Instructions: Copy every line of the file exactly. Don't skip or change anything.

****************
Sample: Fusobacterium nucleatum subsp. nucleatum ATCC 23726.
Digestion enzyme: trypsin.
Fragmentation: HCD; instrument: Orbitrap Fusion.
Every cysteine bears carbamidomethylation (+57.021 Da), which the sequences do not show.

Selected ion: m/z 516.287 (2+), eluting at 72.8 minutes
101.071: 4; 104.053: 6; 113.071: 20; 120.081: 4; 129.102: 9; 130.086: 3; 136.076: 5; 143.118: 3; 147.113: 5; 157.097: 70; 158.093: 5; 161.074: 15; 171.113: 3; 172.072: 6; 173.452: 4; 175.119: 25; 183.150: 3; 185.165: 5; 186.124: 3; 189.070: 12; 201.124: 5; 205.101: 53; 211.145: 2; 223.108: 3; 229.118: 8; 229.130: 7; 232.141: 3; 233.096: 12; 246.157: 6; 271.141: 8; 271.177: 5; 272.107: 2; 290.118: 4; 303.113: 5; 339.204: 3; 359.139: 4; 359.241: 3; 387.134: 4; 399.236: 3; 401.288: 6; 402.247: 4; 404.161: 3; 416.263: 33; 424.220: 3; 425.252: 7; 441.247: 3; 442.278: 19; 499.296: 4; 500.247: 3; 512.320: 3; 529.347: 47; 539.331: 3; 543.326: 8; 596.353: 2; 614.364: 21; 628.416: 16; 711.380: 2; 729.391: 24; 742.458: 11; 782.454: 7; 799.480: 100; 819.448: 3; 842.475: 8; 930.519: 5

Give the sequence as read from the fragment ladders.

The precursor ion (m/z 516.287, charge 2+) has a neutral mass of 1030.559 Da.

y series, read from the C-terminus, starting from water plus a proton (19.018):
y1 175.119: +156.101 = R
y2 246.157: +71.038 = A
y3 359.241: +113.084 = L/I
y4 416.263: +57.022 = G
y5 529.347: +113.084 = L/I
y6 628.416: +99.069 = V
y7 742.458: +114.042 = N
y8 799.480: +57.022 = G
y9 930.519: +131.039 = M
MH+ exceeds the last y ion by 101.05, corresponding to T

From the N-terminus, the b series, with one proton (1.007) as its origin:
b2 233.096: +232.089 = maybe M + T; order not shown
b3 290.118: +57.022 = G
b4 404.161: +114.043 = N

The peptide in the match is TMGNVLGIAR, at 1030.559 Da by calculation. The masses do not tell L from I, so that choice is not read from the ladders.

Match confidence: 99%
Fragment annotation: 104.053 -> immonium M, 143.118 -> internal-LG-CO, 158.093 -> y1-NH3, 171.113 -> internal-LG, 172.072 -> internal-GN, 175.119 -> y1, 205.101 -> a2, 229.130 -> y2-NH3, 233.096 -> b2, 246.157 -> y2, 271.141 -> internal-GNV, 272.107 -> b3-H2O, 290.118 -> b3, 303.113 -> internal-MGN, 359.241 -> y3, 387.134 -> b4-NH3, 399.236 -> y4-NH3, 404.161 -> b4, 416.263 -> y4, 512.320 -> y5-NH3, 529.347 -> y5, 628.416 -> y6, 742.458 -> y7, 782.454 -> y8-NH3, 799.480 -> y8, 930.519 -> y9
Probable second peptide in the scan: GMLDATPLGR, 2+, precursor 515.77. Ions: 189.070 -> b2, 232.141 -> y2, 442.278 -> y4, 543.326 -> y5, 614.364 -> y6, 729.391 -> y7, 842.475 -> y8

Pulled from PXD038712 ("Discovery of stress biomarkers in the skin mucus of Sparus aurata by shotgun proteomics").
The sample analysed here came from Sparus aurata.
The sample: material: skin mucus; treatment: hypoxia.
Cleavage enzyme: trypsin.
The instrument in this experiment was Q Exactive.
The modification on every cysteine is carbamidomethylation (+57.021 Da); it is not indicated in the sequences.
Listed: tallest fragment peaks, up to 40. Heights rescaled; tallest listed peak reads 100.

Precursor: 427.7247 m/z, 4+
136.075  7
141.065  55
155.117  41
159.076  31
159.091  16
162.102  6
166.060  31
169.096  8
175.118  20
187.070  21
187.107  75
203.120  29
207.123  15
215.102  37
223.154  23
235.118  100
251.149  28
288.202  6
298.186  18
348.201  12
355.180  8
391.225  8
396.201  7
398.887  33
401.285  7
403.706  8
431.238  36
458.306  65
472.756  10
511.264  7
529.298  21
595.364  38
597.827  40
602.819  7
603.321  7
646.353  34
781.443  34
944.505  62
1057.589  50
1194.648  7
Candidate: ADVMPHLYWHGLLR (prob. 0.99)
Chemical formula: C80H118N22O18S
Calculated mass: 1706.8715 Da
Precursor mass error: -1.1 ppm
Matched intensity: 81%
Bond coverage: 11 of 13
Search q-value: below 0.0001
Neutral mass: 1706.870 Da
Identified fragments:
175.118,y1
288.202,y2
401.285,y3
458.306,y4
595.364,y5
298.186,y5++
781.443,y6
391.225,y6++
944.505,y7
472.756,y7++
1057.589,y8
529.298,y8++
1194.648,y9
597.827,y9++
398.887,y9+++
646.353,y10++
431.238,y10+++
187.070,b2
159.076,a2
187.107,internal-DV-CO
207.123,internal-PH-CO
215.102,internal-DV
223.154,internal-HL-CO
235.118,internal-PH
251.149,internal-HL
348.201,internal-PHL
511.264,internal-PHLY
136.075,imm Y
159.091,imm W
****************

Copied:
Sample: Fusobacterium nucleatum subsp. nucleatum ATCC 23726.
Digestion enzyme: trypsin.
Fragmentation: HCD; instrument: Orbitrap Fusion.
Every cysteine bears carbamidomethylation (+57.021 Da), which the sequences do not show.

Selected ion: m/z 516.287 (2+), eluting at 72.8 minutes
101.071: 4; 104.053: 6; 113.071: 20; 120.081: 4; 129.102: 9; 130.086: 3; 136.076: 5; 143.118: 3; 147.113: 5; 157.097: 70; 158.093: 5; 161.074: 15; 171.113: 3; 172.072: 6; 173.452: 4; 175.119: 25; 183.150: 3; 185.165: 5; 186.124: 3; 189.070: 12; 201.124: 5; 205.101: 53; 211.145: 2; 223.108: 3; 229.118: 8; 229.130: 7; 232.141: 3; 233.096: 12; 246.157: 6; 271.141: 8; 271.177: 5; 272.107: 2; 290.118: 4; 303.113: 5; 339.204: 3; 359.139: 4; 359.241: 3; 387.134: 4; 399.236: 3; 401.288: 6; 402.247: 4; 404.161: 3; 416.263: 33; 424.220: 3; 425.252: 7; 441.247: 3; 442.278: 19; 499.296: 4; 500.247: 3; 512.320: 3; 529.347: 47; 539.331: 3; 543.326: 8; 596.353: 2; 614.364: 21; 628.416: 16; 711.380: 2; 729.391: 24; 742.458: 11; 782.454: 7; 799.480: 100; 819.448: 3; 842.475: 8; 930.519: 5

Give the sequence as read from the fragment ladders.

The precursor ion (m/z 516.287, charge 2+) has a neutral mass of 1030.559 Da.

y series, read from the C-terminus, starting from water plus a proton (19.018):
y1 175.119: +156.101 = R
y2 246.157: +71.038 = A
y3 359.241: +113.084 = L/I
y4 416.263: +57.022 = G
y5 529.347: +113.084 = L/I
y6 628.416: +99.069 = V
y7 742.458: +114.042 = N
y8 799.480: +57.022 = G
y9 930.519: +131.039 = M
MH+ exceeds the last y ion by 101.05, corresponding to T

From the N-terminus, the b series, with one proton (1.007) as its origin:
b2 233.096: +232.089 = maybe M + T; order not shown
b3 290.118: +57.022 = G
b4 404.161: +114.043 = N

The peptide in the match is TMGNVLGIAR, at 1030.559 Da by calculation. The masses do not tell L from I, so that choice is not read from the ladders.

Match confidence: 99%
Fragment annotation: 104.053 -> immonium M, 143.118 -> internal-LG-CO, 158.093 -> y1-NH3, 171.113 -> internal-LG, 172.072 -> internal-GN, 175.119 -> y1, 205.101 -> a2, 229.130 -> y2-NH3, 233.096 -> b2, 246.157 -> y2, 271.141 -> internal-GNV, 272.107 -> b3-H2O, 290.118 -> b3, 303.113 -> internal-MGN, 359.241 -> y3, 387.134 -> b4-NH3, 399.236 -> y4-NH3, 404.161 -> b4, 416.263 -> y4, 512.320 -> y5-NH3, 529.347 -> y5, 628.416 -> y6, 742.458 -> y7, 782.454 -> y8-NH3, 799.480 -> y8, 930.519 -> y9
Probable second peptide in the scan: GMLDATPLGR, 2+, precursor 515.77. Ions: 189.070 -> b2, 232.141 -> y2, 442.278 -> y4, 543.326 -> y5, 614.364 -> y6, 729.391 -> y7, 842.475 -> y8

Pulled from PXD038712 ("Discovery of stress biomarkers in the skin mucus of Sparus aurata by shotgun proteomics").
The sample analysed here came from Sparus aurata.
The sample: material: skin mucus; treatment: hypoxia.
Cleavage enzyme: trypsin.
The instrument in this experiment was Q Exactive.
The modification on every cysteine is carbamidomethylation (+57.021 Da); it is not indicated in the sequences.
Listed: tallest fragment peaks, up to 40. Heights rescaled; tallest listed peak reads 100.

Precursor: 427.7247 m/z, 4+
136.075  7
141.065  55
155.117  41
159.076  31
159.091  16
162.102  6
166.060  31
169.096  8
175.118  20
187.070  21
187.107  75
203.120  29
207.123  15
215.102  37
223.154  23
235.118  100
251.149  28
288.202  6
298.186  18
348.201  12
355.180  8
391.225  8
396.201  7
398.887  33
401.285  7
403.706  8
431.238  36
458.306  65
472.756  10
511.264  7
529.298  21
595.364  38
597.827  40
602.819  7
603.321  7
646.353  34
781.443  34
944.505  62
1057.589  50
1194.648  7
Candidate: ADVMPHLYWHGLLR (prob. 0.99)
Chemical formula: C80H118N22O18S
Calculated mass: 1706.8715 Da
Precursor mass error: -1.1 ppm
Matched intensity: 81%
Bond coverage: 11 of 13
Search q-value: below 0.0001
Neutral mass: 1706.870 Da
Identified fragments:
175.118,y1
288.202,y2
401.285,y3
458.306,y4
595.364,y5
298.186,y5++
781.443,y6
391.225,y6++
944.505,y7
472.756,y7++
1057.589,y8
529.298,y8++
1194.648,y9
597.827,y9++
398.887,y9+++
646.353,y10++
431.238,y10+++
187.070,b2
159.076,a2
187.107,internal-DV-CO
207.123,internal-PH-CO
215.102,internal-DV
223.154,internal-HL-CO
235.118,internal-PH
251.149,internal-HL
348.201,internal-PHL
511.264,internal-PHLY
136.075,imm Y
159.091,imm W